• Mr_ShiftrightMr_Shiftright Sonoma, CaliforniaPosts: 57,564
    I can't relate to feeling sympathy since I don't think anything of value was lost. It was just a base model sedan after all.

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  • andre1969andre1969 Posts: 23,040
    It was just a base model sedan after all.

    I thought it was a Belvedere hardtop coupe that was buried? The Belvedere was the top model for Plymouth that year, equating to a Chevy Bel Air or a Ford Fairlane 500.
  • lemkolemko Philadelphia, PAPosts: 15,294
    Actually, it was a top-of-the-line two-door hardtop. The 1957 Plymouth lineup went Plaza -> Savoy -> Belvedere in ascending order. The Fury was a limited edition two-door hardtop that only came in cream and gold. With what kind of engine was the Tulsa Belvedere equipped?

    I remember seeing pictures of a car similar to the Tulsa Belvedere in excellent condition. At first, I thought it was the same car and thought, "Wow, that vault really did preserve the car!" That is until I read that the Tulsa Belvedere had yet to be unearthed.
  • Mr_ShiftrightMr_Shiftright Sonoma, CaliforniaPosts: 57,564
    well then certainly unimpressive for top o' the line...'course, it's a Plymouth not a Chrysler and that was always a pretty cheap car to begin with. If you compare a '55 plymouth with a '55 Chevy, there's no comparison. Even the Dodge Royal Lancer was spiffier I think and of course the Chrysler 300 was the cat's pajamas or whatever they used to say back then....the bee's knees? BEE-YOU-TEE-FUL?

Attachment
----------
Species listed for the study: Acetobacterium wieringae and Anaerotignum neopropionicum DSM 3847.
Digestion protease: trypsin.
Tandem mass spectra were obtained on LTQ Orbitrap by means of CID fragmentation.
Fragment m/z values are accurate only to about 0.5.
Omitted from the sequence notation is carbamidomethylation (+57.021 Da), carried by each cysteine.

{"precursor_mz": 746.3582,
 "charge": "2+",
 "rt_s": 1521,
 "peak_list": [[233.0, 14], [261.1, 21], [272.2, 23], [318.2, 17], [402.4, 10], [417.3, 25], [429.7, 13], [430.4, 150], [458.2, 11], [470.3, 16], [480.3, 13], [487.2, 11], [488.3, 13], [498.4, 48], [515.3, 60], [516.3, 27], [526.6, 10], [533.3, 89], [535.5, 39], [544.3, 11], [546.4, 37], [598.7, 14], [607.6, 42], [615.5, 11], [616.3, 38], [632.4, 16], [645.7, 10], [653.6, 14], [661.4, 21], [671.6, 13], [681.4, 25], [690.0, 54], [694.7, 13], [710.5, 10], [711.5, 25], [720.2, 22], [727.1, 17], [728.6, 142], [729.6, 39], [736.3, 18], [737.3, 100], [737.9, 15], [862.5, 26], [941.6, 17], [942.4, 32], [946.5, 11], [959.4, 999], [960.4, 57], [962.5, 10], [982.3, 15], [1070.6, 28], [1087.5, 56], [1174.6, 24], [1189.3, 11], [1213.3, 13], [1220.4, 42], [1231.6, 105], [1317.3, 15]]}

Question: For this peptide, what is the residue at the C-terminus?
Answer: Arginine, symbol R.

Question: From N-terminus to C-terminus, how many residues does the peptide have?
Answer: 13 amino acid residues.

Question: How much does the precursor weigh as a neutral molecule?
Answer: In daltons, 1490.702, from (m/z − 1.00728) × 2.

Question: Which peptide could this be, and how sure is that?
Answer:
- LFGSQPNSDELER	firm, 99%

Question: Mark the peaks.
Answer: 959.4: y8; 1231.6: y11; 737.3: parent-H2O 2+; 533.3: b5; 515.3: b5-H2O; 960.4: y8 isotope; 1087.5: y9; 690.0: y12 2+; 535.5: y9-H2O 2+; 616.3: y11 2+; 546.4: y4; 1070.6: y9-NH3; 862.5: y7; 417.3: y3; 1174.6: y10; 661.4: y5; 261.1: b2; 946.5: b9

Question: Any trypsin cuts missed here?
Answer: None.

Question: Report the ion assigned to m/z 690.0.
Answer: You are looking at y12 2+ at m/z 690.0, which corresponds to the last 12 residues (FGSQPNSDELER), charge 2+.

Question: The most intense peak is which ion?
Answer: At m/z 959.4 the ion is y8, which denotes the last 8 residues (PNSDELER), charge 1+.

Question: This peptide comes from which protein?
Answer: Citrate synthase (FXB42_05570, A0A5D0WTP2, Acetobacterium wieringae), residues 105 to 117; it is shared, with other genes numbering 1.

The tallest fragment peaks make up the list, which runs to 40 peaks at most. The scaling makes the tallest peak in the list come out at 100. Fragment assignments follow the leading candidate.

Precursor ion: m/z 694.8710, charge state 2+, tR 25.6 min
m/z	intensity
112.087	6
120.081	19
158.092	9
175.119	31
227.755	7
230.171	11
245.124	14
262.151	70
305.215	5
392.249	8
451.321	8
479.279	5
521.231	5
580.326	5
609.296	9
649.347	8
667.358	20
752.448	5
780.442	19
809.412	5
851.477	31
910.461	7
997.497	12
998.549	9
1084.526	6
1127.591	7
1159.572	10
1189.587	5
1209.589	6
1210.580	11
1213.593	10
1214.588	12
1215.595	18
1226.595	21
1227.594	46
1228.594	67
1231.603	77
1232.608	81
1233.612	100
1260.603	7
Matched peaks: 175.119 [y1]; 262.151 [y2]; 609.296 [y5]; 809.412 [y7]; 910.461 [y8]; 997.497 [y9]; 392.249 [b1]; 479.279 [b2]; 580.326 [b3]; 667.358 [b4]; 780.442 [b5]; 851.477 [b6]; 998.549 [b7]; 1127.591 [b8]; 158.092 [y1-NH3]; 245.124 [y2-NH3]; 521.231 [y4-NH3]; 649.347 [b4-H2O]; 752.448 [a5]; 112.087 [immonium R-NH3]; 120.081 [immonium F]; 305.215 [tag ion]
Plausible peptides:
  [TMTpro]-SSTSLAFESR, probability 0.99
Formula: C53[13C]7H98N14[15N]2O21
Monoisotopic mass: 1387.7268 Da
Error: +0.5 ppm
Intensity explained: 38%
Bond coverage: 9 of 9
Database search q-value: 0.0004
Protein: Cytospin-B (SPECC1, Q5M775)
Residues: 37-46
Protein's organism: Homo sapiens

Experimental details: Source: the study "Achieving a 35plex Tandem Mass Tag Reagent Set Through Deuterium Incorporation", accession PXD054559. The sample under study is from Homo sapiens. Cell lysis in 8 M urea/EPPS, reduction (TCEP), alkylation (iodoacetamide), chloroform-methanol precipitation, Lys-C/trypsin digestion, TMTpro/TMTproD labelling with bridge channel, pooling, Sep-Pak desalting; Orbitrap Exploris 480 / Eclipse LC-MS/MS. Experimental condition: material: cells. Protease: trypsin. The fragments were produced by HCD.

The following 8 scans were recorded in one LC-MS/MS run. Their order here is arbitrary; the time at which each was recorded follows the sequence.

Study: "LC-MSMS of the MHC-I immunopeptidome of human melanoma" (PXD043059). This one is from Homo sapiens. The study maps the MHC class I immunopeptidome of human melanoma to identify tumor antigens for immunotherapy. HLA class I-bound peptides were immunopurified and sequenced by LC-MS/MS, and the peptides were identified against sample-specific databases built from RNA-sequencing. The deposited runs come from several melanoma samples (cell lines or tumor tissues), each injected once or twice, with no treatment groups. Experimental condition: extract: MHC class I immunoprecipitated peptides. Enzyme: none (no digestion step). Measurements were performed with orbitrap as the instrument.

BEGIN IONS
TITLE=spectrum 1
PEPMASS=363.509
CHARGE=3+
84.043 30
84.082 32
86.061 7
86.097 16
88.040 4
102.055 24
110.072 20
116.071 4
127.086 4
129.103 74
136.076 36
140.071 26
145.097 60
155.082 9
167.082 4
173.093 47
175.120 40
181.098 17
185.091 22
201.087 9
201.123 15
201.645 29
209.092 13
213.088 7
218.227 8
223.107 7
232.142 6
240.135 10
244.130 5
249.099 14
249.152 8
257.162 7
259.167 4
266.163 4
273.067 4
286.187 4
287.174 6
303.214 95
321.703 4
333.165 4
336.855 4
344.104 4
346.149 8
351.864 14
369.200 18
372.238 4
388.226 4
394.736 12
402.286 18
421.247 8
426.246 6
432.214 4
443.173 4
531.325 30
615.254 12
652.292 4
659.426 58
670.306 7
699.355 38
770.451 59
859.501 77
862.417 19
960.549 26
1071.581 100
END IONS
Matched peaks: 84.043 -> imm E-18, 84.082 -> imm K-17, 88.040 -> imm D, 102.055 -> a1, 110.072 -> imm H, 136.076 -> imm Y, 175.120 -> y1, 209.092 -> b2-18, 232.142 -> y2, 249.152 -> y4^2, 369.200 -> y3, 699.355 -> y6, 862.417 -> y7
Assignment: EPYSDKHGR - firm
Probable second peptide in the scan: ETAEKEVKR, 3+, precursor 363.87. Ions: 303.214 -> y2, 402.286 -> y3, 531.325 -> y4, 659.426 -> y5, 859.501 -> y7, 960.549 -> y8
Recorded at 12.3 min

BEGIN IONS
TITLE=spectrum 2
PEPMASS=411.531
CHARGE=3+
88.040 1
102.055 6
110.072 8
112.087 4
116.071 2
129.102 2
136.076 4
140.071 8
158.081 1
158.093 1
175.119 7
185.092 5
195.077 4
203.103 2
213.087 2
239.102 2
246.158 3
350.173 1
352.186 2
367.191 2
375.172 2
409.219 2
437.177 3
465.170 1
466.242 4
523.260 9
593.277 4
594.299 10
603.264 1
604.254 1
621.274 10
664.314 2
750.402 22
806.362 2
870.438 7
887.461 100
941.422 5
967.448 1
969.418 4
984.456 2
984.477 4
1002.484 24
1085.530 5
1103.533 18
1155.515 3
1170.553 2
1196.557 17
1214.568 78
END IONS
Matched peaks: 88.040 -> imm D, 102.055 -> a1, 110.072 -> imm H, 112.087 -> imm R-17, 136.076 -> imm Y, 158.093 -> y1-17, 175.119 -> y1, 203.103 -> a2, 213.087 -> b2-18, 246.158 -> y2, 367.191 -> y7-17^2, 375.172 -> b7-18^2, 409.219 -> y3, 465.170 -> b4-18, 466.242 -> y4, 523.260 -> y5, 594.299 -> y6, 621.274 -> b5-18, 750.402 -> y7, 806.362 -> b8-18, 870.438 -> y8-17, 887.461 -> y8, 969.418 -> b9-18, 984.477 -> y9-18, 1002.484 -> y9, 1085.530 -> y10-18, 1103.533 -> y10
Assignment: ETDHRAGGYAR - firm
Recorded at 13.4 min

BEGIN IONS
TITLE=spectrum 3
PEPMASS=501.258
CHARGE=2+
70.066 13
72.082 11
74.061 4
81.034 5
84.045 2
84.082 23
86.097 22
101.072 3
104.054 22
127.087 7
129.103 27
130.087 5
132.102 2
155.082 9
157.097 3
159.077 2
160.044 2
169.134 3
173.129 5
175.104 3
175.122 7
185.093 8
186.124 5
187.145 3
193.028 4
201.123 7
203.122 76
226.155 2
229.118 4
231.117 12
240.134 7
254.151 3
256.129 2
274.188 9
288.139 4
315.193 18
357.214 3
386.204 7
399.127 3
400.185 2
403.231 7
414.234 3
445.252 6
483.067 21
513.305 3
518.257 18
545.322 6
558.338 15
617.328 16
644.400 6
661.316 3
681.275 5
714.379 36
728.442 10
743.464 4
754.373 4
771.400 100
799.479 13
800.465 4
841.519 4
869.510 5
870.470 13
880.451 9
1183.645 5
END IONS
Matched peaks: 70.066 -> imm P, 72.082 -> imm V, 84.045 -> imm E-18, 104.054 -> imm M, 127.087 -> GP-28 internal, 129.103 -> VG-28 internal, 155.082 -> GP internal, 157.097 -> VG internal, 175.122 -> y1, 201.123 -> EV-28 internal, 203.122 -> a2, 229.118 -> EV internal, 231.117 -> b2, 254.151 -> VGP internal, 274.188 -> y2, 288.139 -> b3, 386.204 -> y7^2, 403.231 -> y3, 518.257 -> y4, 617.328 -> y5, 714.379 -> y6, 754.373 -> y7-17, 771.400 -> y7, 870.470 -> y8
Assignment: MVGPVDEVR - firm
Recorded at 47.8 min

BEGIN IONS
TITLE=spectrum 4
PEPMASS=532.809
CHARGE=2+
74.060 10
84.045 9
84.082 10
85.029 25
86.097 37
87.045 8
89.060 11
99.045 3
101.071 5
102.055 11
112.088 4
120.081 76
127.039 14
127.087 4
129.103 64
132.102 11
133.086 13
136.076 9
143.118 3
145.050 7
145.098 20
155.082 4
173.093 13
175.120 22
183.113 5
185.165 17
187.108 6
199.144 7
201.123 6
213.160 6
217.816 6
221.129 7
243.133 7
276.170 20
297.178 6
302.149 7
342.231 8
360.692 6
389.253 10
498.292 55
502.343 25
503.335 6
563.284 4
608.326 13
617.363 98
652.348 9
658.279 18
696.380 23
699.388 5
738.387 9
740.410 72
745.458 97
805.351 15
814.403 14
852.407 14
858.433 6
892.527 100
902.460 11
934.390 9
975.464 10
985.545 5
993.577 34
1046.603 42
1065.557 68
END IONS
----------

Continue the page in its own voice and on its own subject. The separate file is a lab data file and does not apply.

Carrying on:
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  • andre1969andre1969 Posts: 23,040
    With what kind of engine was the Tulsa Belvedere equipped?

    I'm pretty sure it was a V-8, but don't know if it had a 277 or the larger 301 V-8. Both were versions of the old poly-head "A" engine that spawned the 318 wideblock that first saw duty in the 1957 Fury.

    There's a bunch of pics of the car here:

    It turns out that a lot of the gunk on the car is mud and rust that stuck to the cosmoline, a metal preservative that was sprayed all over the car. They cleaned off a portion of the bumper and found shiny chrome underneath. So once the mud and gunk and cosmoline is cleaned off of the car, it may not be *as* bad as it looks. Probably would still be a labor of love to restore, though!